Decolonization, as a global process, refers to the dissolution of empire as a political entity. This is manifested as a degradation of the racial hierarchies, ideologies and infrastructures associated with that entity. It is also expressed as the manifestation of new sovereign nations and an uncovering of the delegitimization of indigenous rulers in the area that existed prior to colonization. (Jansen and Osterhammel, 12) Decolonization, as an act — specifically in the realm of literature, is the articulation of the point of view of the colonized. (Armand, 77-78) We can use Shakespeare as an example of both sides of this coin (it is more like a twenty-sided die — bear with me). Shakespeare is widely considered to be the pinnacle of ‘Englishness’ and as such, is a representative of empire. The performance and spread of Shakespeare to the colonized is an example of literature being used as a tool of colonization. (Loomba, 1) On the other side of that multi-dimensional coin, we have the aforementioned Othello, the Moor in Venice, who can read as a penultimate Other embedded at the seat of empire. Othello’s narrative can be read as an articulation of the colonized.

As chaos magicians, as Lovecraftian magic-users it is a key part of our practice to understand the processes and acts of colonization and declonization. (Armand, 80) We are thieves in the houses of magic, and one of those houses is built of the world of words that is one of the human race’s greatest and most unique contributions to the universe. Colonization as a process where White Christians oppressed the populous of and subverted the indigenous rule of lands overseas began building over five hundred years ago, around the beginning of the 16th century. This expansion was largely not the result of an overarching plan but rather was the result of a systematic exploitation of new lands and people as they were discovered. (Jansen and Osterhammel, 14) This exploitation typically began through the use of physical force but then was extended through the use of religious and secular education. That secular education, in the instance of the English empire, used Shakespeare as one of its principal tools. The Bard, however, never one to shy away from new interpretations and re-assimilation into new forms, can and has been used as a counter-weight against the pressure of colonization that continues today — especially in those areas where colonization has gone ‘underground’ and is now viewed by many as the status-quo of thought, act and deed — without revealing its own history or original intentions.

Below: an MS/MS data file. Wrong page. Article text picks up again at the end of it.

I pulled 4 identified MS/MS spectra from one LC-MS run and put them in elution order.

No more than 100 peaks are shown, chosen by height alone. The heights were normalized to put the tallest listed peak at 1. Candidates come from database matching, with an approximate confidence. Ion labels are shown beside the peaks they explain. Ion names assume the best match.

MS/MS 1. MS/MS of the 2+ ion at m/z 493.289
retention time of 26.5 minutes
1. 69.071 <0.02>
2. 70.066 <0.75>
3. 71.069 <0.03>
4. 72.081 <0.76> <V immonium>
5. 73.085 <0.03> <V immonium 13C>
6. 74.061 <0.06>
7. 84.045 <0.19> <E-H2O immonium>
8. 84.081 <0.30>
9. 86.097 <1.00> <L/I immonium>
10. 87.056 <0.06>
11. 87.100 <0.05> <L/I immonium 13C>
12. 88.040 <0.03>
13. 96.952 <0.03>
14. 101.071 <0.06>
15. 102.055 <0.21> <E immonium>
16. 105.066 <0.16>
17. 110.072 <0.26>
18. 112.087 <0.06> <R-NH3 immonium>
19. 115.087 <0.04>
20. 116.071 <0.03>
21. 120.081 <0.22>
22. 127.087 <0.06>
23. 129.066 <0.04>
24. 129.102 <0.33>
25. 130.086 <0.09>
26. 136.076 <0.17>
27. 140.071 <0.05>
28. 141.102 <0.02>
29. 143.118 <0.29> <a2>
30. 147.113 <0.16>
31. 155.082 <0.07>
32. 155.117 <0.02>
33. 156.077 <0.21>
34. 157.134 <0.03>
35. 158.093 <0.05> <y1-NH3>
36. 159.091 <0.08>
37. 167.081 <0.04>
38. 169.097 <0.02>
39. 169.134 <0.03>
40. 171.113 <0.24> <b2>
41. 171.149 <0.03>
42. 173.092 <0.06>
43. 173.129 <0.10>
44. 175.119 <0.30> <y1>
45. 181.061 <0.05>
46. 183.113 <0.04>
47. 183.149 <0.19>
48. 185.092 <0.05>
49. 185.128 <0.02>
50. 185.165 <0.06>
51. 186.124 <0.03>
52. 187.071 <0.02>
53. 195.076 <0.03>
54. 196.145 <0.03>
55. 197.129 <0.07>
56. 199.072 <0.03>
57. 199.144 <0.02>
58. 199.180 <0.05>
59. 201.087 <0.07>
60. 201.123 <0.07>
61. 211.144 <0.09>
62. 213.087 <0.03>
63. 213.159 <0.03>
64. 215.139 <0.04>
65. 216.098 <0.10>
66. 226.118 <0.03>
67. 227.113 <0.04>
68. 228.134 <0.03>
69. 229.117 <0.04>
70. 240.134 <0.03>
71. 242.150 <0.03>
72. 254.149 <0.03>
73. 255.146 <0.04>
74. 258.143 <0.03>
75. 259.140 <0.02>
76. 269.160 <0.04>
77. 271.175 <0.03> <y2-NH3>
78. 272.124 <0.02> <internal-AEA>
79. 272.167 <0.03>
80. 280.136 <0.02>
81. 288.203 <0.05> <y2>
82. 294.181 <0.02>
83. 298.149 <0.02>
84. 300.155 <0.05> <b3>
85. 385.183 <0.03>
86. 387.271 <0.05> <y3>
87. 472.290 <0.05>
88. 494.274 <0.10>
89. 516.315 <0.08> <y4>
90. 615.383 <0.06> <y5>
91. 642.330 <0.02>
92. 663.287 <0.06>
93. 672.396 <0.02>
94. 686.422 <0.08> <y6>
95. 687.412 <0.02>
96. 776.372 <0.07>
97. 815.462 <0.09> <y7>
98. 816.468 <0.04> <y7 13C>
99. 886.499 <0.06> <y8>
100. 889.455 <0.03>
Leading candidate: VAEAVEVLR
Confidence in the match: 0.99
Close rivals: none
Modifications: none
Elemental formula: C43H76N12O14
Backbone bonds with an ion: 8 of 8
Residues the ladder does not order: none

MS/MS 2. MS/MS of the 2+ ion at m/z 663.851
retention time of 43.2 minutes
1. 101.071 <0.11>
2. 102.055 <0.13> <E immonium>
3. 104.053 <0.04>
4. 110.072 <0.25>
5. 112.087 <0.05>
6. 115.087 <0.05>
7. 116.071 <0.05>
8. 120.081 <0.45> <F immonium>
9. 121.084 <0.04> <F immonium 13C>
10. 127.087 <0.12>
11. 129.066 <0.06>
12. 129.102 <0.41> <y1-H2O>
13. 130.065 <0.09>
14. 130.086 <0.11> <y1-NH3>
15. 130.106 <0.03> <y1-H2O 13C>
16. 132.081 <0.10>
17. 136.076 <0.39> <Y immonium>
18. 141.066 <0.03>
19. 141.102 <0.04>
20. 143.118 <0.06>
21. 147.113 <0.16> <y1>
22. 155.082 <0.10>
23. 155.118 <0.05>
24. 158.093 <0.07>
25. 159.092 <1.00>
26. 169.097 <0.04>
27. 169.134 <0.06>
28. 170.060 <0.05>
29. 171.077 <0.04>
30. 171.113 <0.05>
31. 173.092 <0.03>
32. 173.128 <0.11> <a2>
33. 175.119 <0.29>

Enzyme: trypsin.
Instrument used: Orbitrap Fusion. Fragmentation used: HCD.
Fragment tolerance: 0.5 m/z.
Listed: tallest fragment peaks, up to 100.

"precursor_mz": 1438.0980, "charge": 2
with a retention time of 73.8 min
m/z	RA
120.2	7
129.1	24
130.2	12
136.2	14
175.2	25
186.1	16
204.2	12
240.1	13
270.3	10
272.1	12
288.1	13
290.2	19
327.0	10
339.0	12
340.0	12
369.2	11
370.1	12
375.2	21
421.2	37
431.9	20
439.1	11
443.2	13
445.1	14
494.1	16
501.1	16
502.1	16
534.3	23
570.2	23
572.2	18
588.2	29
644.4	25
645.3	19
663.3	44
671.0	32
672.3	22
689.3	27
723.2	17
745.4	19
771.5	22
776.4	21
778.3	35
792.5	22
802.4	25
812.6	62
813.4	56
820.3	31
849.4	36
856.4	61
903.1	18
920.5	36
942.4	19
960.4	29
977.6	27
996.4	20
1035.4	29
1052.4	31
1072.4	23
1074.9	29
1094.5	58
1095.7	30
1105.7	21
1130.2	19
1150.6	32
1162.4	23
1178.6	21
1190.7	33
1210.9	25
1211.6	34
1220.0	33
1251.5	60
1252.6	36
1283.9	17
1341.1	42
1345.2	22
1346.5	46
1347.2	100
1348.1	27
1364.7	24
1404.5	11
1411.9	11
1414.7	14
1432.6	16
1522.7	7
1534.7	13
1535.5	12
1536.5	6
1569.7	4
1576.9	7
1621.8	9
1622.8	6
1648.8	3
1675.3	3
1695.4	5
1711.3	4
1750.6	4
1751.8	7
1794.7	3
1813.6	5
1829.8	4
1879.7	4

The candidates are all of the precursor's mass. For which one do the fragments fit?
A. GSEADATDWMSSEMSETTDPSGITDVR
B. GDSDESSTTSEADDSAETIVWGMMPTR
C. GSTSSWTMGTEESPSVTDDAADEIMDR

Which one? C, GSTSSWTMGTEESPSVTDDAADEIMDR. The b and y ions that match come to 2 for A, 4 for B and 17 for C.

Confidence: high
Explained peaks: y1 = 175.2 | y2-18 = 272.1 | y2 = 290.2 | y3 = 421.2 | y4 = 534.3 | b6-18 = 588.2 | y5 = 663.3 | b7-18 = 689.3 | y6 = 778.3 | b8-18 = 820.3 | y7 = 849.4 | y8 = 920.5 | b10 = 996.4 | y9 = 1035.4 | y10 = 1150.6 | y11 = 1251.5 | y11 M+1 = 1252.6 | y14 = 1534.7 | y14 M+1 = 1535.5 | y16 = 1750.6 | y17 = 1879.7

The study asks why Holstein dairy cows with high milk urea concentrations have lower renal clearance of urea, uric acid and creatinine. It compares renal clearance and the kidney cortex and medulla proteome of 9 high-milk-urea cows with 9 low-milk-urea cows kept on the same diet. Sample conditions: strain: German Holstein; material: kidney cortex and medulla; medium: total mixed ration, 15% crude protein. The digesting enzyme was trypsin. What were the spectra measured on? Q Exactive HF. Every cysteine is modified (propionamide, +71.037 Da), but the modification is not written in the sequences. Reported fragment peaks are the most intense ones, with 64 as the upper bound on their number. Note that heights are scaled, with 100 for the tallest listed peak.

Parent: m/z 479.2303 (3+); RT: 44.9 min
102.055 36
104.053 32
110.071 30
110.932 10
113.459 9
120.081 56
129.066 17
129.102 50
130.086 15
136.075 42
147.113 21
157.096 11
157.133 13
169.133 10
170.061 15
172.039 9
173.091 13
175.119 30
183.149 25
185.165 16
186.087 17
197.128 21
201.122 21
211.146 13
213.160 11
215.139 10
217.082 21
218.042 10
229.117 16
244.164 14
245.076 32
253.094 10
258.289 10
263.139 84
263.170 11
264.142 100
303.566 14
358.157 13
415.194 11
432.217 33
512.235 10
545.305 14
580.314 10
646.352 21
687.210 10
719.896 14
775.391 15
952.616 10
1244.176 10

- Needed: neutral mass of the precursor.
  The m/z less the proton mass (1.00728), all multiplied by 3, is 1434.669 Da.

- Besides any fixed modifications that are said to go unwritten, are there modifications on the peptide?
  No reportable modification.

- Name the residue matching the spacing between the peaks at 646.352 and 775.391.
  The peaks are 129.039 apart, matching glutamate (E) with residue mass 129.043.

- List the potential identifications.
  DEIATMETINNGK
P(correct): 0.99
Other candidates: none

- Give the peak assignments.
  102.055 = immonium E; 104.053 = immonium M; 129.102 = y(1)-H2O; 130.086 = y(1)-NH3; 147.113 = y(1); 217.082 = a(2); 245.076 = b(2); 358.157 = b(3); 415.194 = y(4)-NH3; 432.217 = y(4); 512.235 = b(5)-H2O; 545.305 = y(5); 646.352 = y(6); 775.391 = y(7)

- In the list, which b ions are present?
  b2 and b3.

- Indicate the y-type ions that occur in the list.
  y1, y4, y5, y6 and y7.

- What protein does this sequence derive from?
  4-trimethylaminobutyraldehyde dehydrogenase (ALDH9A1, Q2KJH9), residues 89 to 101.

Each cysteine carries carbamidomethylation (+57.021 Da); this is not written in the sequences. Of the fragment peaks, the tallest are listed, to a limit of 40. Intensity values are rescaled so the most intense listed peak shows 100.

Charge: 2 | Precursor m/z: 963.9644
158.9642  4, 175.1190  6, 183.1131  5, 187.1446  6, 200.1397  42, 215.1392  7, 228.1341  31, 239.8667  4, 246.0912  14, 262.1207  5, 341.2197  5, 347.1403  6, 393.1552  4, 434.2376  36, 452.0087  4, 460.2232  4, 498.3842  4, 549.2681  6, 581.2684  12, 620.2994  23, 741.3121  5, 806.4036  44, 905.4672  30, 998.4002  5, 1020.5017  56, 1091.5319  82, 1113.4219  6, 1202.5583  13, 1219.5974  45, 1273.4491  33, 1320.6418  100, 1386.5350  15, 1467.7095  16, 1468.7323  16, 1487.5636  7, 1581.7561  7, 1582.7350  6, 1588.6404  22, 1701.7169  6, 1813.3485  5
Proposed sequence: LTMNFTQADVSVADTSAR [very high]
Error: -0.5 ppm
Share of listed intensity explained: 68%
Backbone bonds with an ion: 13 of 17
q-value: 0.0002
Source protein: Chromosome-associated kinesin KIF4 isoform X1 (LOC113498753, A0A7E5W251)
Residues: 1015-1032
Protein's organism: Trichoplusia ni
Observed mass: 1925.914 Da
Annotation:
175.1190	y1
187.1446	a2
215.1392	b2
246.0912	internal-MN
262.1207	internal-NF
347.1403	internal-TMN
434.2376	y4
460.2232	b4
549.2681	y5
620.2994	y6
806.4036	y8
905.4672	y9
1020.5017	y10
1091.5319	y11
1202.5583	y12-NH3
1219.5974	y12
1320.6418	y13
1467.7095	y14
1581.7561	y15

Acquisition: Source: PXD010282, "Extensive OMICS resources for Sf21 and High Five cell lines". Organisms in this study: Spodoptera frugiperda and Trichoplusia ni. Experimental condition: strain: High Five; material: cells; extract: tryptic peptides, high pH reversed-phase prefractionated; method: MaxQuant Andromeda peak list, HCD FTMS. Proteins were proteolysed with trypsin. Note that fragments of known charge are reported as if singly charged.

According to the author of Post-colonial Shakespeares, the Cuban poet Roberto Fernandez Retamar [ández_Retamar] has put The Tempest to work against its colonial parentage, in particular the character of Caliban. Caliban is the son of the witch Sycorax, and is often described as a half-fish, half-man hybrid (a form that should be familiar to the Lovecraftian Magic-User). Sycorax is traditionally seen as a syncretized form of Medea — the niece of Circe and the grand-daughter of Helios. Postcolonial critics view Sycorax as the archetypal mother of the colonized. In Ovid’s Metamorphosis, Medea joins her aunt Circe in her worship of Nyx, the consort of Erebos. Retamar pulls in Caliban as the symbol of the Mestizo America, an America of deep racial genetic diversity that continues to use the language of its colonizers (French, Spanish and English) and with language, many of the conceptual tools that inevitably go along with it. The archetypal Deep One, Caliban, with his fish and man parts, represent the racial and cultural expressions of the colonized as they are hybridized with the language and concepts of the West that were brought to them through the act of colonization. Retamar believes that ‘hybridity,’ as it is represented by Caliban, is an inherently subversive position and is in essence an appropriation of the colonizers culture for the express purposes of decolonization. (Loomba, 8)